This, brings me to wonder what people really think about this whole thing. I often feel like no matter what I say, or do; everyone thinks I'm full of crap and am looking for attention. I wonder what people think when I am invited to do something and decline because of my body. It's never that I don't want to do something with them, but it's that sometimes it's not worth the pain. There is always a painful consequence for all of my actions. I don't ever want to be the person to just complain about things, I'm a person who does something about it. However, there is only so much one person can do. Also, with EDS there's nothing I can do about it other than just manage things as they come up. There is so much that I choose to leave out, and don't talk about. Everyone doesn't need to know that I feel like ass everyday of my life with varying degrees of pain and how exhausting it is. They also don't need to know exactly how much it affects my body, and every single one of my decisions. I think with all the people who know me, very few actually know how it affects me. I try to keep it to myself, because I focus on the positive, it's the only way for me to get through some days. Even with doing that, I know it has affected peoples perceptions of me. I've been told that I'm letting it get in my way, that I'm making a big deal out of nothing, that I was born with it and it didn't just happen to me so I should deal with it better blah,blah,blah.

I've tried to somewhat educate my peers, friends, co-workers etc. on EDS and how it affects me. I keep out the details, and have provided some info for them to read if they want. What gets me, is that even with all of this I don't know how many of them have taken the opportunity to learn. For the most part, and I'm assuming here… they think it just makes my joints dislocate and sublux. I wish it were that simple. I don't want to shove it down anyone's throats, or constantly remind them that I'm stuck with this. The very last thing I want to be is a nuisance and that's exactly how I'm feeling. Blarf! I feel like the friend that no matter what you do or say, you can't help with any of it. I don't want to have anything to do with that. All I want, is for the people who know me to spend maybe an hour, to do some reading and understand that is a reason for what I choose to do, or don't do. Like I said in my last post, the very last thing I want is pity. I just want to be understood that's all.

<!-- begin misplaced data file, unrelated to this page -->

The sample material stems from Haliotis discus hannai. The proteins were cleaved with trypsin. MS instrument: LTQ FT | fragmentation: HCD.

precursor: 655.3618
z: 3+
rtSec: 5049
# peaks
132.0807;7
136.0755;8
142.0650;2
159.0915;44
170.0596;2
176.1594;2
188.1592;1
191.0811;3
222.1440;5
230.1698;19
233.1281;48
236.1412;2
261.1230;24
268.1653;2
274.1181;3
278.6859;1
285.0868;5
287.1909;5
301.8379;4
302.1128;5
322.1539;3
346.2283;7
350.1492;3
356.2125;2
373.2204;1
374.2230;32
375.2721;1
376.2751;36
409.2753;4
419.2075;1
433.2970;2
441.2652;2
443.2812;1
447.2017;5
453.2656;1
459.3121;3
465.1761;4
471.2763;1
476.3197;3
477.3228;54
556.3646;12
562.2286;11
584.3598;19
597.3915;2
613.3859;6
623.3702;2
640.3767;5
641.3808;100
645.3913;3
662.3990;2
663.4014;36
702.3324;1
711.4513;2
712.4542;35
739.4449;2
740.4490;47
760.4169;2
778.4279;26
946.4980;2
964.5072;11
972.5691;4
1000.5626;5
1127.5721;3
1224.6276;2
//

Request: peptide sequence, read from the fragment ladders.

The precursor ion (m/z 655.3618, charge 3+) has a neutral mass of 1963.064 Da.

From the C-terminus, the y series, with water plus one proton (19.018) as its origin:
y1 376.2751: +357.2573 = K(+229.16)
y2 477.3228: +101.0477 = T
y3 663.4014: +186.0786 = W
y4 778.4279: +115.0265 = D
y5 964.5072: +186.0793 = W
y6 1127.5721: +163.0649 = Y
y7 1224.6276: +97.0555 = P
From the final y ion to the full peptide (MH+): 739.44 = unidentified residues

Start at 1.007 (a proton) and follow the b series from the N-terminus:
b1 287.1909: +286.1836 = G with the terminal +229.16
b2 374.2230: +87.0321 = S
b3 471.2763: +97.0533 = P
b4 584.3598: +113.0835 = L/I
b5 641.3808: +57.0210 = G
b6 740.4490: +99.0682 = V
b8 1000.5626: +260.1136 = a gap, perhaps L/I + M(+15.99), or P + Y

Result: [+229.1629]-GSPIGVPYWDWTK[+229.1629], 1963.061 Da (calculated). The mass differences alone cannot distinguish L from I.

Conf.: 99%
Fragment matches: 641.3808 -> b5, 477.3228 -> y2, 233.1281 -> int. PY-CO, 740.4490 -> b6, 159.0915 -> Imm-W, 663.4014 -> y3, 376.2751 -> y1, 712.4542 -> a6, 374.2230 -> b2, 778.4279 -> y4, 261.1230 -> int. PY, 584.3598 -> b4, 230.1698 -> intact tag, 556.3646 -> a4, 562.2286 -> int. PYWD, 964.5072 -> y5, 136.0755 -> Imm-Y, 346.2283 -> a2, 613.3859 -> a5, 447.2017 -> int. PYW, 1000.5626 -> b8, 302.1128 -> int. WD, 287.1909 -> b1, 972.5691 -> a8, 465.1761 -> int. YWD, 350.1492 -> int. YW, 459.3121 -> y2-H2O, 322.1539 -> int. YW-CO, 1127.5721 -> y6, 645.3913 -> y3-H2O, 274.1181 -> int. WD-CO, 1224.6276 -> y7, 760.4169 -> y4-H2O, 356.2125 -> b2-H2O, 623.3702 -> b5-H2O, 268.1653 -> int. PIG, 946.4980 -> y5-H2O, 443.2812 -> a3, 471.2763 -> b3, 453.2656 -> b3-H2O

What I dislike most about EDS is it's exhausting in every possible way.
Physically, waking up and going to sleep with constant pain takes a lot out of you. I try to keep active because it helps distract me from the pain, I need to be moving, and it is part of what keeps me happy. I would like to be able to run on 4hrs of sleep again, but I need about 10 to not feel so gross in the morning have a productive day. I don't even want to start on how much dislocations can take out of you, it's not fun. Mentally, I need to be distracted all the time with something else so I don't think about how much my body hurts. I have to be hyper-vigilant of my body and my surroundings in order to attempt avoiding injury. I have to constantly have a plan "A", "B" and "C", because we all know that life happens and you need to be ready. Emotionally, ha-ha..I could go on for hours. I don't often think about what I can't do anymore or what I could be doing but when I do, it hits me like a ton of bricks. For the most part, I have a positive attitude about it, but some days can be really hard. Some days I just want to crawl into a hole and never come out. Those are the days that I hate the world. It doesn't happen often but when it does, I like to just shut down and have nothing to do with anyone. Apparently those are the days when I just need to "be", and do it alone. I sometimes grieve for my past, and for my future. I've had do give up a lot of really amazing opportunities that I have worked hard for. I believe that in life, whatever you are given, you have a choice on how you're doing to deal with it; which in theory is great.